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Beware Boston Bombing-Related Malware, Charity Scams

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By Admin on April 22, 2013 8:56 AM

Internet users have been keeping tabs on the tragic events in Boston, and so have hackers and spammers. If you've received unsolicited emails about the Boston bombing in the last couple days, odds are that you've been the target of a malware attack or charity scam.

Here are some ways to identify these threats and protect yourself.

The Malware Threat

Within hours of the Boston Marathon bombings, scammers were hard at work, reports TechNewsDaily. They created email spam messages that contained heading keywords like "Boston" or "Explosion" and invited users to click their links to see pictures and videos, according to the website HotForSecurity.

Clicking on those links can lead to seemingly innocuous pages with videos of the Boston Marathon -- but in the background, your computer may be infected by a Trojan horse virus.

There are three things you can do to protect yourself from malware:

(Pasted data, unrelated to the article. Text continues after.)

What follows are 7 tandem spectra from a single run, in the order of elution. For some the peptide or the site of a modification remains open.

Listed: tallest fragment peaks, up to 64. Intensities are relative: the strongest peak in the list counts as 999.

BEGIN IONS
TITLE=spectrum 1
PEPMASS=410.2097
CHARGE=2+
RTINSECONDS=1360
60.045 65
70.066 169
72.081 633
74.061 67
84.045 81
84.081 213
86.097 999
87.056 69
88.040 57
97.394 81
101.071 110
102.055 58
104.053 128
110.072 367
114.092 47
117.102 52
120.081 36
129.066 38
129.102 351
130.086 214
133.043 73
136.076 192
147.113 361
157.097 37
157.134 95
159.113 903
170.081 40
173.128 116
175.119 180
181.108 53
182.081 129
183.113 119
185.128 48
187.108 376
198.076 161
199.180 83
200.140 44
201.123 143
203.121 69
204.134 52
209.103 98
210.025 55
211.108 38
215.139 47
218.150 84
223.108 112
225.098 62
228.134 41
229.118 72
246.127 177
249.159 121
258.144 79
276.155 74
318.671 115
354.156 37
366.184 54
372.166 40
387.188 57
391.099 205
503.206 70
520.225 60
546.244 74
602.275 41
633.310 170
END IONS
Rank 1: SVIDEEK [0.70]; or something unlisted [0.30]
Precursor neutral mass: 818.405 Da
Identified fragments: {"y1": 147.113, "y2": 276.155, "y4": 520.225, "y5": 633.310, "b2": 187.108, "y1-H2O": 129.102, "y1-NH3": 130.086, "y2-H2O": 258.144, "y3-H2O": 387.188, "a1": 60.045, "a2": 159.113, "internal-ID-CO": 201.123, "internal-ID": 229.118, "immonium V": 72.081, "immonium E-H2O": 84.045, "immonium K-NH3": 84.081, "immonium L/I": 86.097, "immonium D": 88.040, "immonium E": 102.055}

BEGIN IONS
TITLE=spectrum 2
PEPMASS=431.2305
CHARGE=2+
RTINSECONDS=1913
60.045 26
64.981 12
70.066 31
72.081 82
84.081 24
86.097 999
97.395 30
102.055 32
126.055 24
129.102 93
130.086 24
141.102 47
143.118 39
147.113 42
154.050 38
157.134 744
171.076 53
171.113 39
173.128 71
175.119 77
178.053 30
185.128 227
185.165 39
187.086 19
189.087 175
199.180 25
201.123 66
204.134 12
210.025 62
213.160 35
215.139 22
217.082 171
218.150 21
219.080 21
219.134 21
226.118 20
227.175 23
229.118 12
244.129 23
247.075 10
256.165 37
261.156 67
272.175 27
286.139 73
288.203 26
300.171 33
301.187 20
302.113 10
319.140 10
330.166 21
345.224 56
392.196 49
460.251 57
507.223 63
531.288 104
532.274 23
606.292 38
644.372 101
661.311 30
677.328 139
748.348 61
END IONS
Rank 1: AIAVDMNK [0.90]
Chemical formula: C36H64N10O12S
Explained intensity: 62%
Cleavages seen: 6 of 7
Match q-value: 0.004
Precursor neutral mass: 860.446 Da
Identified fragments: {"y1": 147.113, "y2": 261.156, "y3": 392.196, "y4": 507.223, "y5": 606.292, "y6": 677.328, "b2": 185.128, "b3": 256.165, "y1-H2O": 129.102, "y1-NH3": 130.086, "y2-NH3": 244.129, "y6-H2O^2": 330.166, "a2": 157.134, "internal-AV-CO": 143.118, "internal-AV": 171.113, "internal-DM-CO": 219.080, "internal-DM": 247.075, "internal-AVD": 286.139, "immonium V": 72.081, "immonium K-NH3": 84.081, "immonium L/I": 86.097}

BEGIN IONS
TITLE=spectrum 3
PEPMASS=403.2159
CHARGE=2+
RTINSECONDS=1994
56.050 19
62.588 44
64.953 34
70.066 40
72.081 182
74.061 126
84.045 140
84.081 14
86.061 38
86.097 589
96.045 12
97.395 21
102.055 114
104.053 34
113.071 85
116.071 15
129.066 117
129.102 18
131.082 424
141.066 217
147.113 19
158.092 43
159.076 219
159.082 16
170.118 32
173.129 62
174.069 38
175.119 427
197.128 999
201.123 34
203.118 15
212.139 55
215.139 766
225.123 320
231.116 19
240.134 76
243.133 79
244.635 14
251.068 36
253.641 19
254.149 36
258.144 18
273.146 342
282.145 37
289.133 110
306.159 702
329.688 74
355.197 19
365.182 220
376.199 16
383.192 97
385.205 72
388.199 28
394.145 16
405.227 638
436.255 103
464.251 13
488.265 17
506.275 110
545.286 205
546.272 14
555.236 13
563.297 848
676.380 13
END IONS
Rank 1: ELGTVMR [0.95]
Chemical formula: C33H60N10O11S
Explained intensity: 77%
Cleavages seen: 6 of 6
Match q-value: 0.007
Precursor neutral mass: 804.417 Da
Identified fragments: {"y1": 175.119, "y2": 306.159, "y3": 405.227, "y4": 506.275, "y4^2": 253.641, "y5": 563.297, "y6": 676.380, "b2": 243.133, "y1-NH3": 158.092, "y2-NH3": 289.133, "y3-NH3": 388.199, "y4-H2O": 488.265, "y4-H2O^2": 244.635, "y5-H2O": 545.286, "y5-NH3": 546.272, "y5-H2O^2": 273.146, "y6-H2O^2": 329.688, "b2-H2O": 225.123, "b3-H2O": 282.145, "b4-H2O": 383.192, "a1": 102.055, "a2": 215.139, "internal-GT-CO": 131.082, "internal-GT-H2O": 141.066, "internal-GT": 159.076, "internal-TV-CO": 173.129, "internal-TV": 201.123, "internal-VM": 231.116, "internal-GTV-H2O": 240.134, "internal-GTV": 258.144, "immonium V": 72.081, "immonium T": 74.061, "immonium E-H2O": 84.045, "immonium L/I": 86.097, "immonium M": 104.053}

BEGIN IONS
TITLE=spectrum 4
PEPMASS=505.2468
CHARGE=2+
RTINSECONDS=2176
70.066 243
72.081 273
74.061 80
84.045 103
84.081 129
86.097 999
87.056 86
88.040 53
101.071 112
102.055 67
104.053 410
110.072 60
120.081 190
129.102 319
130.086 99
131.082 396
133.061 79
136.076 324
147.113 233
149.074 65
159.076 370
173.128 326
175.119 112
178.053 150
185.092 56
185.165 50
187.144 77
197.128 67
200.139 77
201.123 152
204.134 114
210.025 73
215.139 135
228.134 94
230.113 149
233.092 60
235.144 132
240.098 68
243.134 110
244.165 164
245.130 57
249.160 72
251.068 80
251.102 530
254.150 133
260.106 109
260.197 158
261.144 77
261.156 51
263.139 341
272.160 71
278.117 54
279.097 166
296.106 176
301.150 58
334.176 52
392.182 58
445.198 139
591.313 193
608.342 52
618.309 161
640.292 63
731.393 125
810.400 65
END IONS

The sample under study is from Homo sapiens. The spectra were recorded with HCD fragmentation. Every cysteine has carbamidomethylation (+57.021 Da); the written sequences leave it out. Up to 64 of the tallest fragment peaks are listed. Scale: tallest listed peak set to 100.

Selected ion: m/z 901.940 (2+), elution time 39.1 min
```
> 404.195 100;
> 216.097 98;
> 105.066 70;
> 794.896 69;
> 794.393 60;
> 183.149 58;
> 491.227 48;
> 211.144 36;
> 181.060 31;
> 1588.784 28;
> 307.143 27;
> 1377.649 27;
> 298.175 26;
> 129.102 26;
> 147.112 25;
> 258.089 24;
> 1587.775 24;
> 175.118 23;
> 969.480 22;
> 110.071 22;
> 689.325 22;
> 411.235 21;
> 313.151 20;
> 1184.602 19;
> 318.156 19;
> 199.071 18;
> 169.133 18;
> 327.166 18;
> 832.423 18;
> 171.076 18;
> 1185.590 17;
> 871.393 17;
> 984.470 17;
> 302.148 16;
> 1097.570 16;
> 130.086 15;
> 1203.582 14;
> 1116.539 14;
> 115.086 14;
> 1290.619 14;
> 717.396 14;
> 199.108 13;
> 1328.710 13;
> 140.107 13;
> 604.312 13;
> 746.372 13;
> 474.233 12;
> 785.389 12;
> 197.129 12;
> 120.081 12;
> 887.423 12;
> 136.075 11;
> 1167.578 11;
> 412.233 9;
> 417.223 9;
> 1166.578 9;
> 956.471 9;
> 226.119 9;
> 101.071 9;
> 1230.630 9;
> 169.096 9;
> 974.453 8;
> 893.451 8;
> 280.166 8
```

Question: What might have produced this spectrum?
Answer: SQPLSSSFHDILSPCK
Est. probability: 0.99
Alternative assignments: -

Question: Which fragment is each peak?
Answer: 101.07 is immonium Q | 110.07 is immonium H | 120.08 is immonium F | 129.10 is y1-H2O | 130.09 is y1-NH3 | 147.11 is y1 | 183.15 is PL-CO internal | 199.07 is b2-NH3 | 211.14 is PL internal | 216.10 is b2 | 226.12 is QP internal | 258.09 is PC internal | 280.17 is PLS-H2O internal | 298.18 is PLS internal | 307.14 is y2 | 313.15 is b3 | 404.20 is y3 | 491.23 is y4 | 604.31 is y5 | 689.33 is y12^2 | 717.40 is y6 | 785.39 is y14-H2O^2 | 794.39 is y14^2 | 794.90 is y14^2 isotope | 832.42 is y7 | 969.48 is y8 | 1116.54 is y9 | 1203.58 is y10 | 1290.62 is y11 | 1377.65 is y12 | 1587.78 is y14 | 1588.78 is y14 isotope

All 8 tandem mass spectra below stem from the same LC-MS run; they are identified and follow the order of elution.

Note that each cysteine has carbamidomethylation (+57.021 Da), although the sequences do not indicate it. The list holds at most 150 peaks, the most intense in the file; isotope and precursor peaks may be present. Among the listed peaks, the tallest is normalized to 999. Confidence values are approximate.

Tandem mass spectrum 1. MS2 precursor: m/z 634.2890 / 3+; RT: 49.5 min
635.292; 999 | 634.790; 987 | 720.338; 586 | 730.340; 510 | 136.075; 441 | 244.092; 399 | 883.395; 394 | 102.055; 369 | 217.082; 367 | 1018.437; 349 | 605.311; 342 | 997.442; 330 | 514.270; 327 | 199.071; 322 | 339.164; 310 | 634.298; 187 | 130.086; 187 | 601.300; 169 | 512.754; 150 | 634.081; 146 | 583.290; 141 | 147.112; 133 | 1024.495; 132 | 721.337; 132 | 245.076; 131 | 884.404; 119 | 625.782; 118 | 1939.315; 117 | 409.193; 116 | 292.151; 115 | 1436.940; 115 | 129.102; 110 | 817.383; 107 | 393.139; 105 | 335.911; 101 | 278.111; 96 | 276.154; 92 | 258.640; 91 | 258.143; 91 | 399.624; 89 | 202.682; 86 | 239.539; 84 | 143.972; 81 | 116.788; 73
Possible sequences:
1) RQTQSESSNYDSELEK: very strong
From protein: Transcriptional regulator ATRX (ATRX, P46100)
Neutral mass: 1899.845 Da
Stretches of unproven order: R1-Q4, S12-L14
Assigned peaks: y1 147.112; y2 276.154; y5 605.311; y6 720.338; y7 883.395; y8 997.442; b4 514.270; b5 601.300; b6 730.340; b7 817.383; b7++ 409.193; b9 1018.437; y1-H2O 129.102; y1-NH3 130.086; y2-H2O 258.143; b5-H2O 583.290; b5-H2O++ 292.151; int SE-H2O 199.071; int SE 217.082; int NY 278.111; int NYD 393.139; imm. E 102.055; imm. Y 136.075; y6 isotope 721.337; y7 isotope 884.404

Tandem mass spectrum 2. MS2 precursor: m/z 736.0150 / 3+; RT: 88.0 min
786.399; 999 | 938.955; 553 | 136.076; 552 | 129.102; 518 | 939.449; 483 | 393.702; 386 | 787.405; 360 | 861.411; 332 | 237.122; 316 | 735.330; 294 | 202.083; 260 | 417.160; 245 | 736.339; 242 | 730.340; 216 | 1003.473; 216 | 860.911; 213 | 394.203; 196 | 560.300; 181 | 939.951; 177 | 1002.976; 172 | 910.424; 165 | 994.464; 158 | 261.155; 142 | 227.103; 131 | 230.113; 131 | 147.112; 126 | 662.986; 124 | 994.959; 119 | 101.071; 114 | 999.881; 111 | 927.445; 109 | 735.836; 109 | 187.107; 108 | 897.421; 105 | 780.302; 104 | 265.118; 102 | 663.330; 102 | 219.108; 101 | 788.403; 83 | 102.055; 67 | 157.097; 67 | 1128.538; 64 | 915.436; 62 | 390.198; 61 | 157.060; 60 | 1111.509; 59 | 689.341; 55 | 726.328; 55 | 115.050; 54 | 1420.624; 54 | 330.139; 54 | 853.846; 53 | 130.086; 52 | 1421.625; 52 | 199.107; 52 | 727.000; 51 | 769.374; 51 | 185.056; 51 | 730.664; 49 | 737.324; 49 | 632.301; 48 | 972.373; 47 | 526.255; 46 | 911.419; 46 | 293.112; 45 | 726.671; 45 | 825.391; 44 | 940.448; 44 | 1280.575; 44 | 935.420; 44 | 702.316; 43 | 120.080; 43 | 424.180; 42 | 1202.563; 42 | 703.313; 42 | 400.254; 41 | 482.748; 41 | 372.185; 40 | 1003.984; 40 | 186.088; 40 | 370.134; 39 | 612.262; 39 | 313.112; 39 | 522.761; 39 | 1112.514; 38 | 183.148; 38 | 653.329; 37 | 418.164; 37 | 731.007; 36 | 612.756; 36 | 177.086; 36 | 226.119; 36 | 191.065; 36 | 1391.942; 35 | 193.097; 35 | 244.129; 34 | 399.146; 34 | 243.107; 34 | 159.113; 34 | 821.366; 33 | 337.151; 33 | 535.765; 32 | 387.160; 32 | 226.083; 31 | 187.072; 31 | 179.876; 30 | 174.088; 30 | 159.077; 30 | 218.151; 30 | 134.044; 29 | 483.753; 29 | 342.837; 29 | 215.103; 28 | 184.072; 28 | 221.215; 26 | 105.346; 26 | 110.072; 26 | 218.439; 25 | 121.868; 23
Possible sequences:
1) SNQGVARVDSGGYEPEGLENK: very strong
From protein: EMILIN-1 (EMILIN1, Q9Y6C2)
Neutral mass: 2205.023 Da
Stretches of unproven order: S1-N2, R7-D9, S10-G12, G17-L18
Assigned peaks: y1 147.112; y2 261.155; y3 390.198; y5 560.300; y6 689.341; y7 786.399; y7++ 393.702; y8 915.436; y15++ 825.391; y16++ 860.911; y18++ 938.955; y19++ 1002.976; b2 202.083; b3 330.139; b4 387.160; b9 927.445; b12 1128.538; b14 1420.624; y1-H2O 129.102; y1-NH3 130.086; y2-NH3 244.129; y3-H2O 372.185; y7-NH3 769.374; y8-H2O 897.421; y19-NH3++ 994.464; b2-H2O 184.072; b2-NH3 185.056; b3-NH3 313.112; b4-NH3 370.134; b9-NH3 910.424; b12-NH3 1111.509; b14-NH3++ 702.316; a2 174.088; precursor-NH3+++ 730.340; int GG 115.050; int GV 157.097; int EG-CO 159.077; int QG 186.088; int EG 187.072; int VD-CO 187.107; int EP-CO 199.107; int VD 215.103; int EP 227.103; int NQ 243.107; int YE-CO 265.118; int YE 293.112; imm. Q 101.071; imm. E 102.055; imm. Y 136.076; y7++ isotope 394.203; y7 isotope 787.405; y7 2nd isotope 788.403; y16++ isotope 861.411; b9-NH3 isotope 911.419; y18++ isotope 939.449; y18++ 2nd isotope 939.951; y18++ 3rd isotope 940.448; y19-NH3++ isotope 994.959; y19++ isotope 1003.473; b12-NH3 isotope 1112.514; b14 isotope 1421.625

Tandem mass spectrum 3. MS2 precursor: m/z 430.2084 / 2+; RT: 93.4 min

1. Don't click on links in unsolicited emails. If you get a link an unexpected email with a link from a friend or relative, contact them first to see if they have sent you anything.
  2. Have antivirus software enabled. This software will often warn you when you open a potentially dangerous link.
  3. Use your common sense. When an email or website looks like a bunch of random keywords and links, delete or ignore it.

Charity Scams

Some of these suspicious emails will contain links to charitable organizations claiming to be portals for donating money or pledging support. Once these links are clicked, you'll be taken to a website where you can input your credit card information, address, name, phone number and other valuable personal data.

Identity thieves will then use this information to access your bank accounts, credit cards, and financial information.

If you feel you've been the victim of a charity scam or worry that a link is untrustworthy, you can:

Contact the Better Business Bureau. This organization can help you to report any "charity" you think is fraudulent and can educate you on avoiding scams in the future.

Contact the consumer protection agency in your state. These agencies can investigate any complaints about money lost or information taken by a charity scam and inform you of your rights as a consumer.

Be skeptical and ask questions. If you haven't heard of an organization before and don't feel comfortable giving them your information, then don't. Even if you donate through a trusted charity, do it from their main website and not through a link in your email or on Facebook.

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